The banks of Neelum River, surrounded by the mountains of Kashmir Valley, may seem like an incongruous place to mourn Abdul Sattar Edhi – but I had little choice. That is where I received the news of his demise, thanks to a lady who, after finding out that I am from Karachi, immediately asked me if I was going to his funeral.
Shocked, I retired to a lonely spot and then the location didn’t seem so strange after all. Like the eternally flowing waters and high mountains, Edhi Sahab was inspiring. His life, like these living natural monuments, was gigantic, deep and lofty — the vastness of which rendered other beings insignificant and impossibly small. Staring at the gurgling river, I started thinking about the man who had exemplified the spirit of philanthropy and been the conscience of an entire nation.
It’s almost superfluous to write about Edhi Sahab’s achievements. The story of how he (almost single-handedly) created one of the largest charitable organisations in the world is well documented. He had a direct impact on the hundreds of thousands of destitute and abandoned Pakistanis — the refuse of society. Thanks to him, those who were alive were taken care of as well as those who were dead – regardless of caste, creed and race. In a country divided along these lines, the message of a common humanity alone warrants him all the accolades, and Emma Lazarus could have written these lines for him.
Give me your tired, your poor,
Your huddled masses yearning to breathe free,
The wretched refuse of your teeming shore.
Send these, the homeless, tempest-tossed, to me:
I lift my lamp beside the golden door.
Edhi Sahab’s tangible contributions are enormous — the ambulance service, orphanages, homes for poor, elderly care, international humanitarian work, etc. But what cannot be overemphasised is the sense of pride and inspiration he gave to a world shorn of icons. The coups and killings, corruption and injustice, state and non-state terrorism, venal politicians and general lawlessness combine to give a sordid view of the world around us. While every era has had these problems, previous generations had the figures who countered the pessimism and made them feel better about themselves.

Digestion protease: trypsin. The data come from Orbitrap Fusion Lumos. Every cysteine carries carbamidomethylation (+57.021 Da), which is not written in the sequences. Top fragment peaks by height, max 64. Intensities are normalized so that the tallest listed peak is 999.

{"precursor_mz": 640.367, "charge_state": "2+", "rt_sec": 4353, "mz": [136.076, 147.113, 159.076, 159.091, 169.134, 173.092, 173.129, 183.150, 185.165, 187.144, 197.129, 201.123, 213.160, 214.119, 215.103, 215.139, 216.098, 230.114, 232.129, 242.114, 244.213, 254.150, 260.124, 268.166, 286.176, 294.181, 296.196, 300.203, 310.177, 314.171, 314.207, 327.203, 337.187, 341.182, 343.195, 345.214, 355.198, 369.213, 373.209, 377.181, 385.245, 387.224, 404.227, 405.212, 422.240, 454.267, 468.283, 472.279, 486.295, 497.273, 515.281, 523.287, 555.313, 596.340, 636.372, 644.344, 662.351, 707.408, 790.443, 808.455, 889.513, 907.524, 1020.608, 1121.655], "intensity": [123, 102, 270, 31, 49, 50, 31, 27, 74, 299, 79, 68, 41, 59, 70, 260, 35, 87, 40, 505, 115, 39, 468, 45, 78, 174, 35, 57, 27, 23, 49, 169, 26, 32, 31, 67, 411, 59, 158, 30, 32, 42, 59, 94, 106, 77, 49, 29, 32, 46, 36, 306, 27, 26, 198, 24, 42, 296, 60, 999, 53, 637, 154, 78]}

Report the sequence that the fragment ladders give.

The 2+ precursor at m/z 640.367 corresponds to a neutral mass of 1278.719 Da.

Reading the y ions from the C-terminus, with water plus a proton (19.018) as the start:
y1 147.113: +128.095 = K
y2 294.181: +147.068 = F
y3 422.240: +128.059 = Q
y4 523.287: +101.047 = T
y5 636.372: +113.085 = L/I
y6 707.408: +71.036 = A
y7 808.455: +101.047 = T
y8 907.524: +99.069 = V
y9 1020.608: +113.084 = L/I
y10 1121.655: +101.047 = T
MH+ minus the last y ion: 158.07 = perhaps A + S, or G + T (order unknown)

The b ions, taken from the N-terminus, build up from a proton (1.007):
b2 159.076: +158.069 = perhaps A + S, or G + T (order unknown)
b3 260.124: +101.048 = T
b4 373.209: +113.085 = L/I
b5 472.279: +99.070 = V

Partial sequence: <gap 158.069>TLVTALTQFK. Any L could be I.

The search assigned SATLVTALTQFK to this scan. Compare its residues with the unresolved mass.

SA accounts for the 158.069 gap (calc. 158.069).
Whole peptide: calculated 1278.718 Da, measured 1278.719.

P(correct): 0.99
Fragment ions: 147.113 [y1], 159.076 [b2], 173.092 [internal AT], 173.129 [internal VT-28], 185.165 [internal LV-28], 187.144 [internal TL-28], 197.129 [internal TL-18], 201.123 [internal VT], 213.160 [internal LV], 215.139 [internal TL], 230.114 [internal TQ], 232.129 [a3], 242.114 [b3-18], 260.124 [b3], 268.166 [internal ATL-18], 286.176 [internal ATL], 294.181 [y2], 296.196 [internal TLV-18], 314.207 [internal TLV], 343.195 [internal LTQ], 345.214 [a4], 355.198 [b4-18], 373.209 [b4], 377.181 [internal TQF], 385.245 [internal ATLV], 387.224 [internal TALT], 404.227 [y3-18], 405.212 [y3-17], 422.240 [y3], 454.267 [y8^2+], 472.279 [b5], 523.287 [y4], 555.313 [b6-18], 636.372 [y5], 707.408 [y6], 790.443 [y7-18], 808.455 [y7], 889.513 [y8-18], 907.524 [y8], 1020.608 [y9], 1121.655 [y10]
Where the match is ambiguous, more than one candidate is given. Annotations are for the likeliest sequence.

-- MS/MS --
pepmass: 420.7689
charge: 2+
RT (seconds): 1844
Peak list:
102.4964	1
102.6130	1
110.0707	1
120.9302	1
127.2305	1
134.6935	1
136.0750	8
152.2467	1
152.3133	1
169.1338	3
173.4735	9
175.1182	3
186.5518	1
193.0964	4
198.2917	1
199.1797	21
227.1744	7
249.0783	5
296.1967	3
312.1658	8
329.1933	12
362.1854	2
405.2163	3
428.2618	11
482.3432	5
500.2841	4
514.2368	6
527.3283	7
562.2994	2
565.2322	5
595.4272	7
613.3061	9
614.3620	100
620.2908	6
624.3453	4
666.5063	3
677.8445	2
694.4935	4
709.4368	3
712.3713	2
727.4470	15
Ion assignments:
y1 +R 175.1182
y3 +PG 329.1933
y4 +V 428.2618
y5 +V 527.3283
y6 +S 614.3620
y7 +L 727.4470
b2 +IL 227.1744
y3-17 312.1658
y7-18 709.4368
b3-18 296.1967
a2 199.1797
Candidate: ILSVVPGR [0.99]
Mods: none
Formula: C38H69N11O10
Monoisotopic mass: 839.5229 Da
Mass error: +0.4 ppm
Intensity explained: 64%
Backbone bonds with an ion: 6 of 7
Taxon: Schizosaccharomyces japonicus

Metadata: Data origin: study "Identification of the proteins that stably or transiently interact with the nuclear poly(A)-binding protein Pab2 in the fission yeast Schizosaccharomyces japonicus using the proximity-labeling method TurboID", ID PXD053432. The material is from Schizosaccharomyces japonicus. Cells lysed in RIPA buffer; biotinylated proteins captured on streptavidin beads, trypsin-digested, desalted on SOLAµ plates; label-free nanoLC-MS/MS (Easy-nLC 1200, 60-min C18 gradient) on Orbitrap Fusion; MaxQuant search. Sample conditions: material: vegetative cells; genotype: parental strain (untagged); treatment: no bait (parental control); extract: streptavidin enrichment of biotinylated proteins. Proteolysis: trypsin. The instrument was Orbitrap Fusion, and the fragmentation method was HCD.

He had a direct impact on the hundreds of thousands of destitute and abandoned Pakistanis. Thanks to him, those who were alive were taken care of as well as those who were dead – regardless of caste, creed and race.
Take a look around, you will see the cupboard quite bare of personalities that you can unabashedly love or look at to restore your faith in humanity. In all this gloom Edhi Sahab made us feel better. He’s been called a living saint but he wasn’t a saint that retires into seclusion and only prays for his followers’ souls. No, he saved their lives and did his best to compensate for the state’s failure to take care of its citizens.
There are hundreds of stories about him that exemplify this ‘compensation’. One of them was narrated by a former commissioner of Karachi who said that when floods hit Karachi, he went to oversee relief efforts and came to the affected area’s police station. There he saw the police personnel wielding long bamboo poles. Upon asking, the SHO replied that they use the poles to move the dead bodies floating in the water away from the police station so they wouldn’t have to bother with them. Eventually a call was made to Edhi Sahab who quickly turned up with a team and gave the fetid, bloated bodies a proper burial. It’s a typical Edhi story: one man standing between disaster and relief.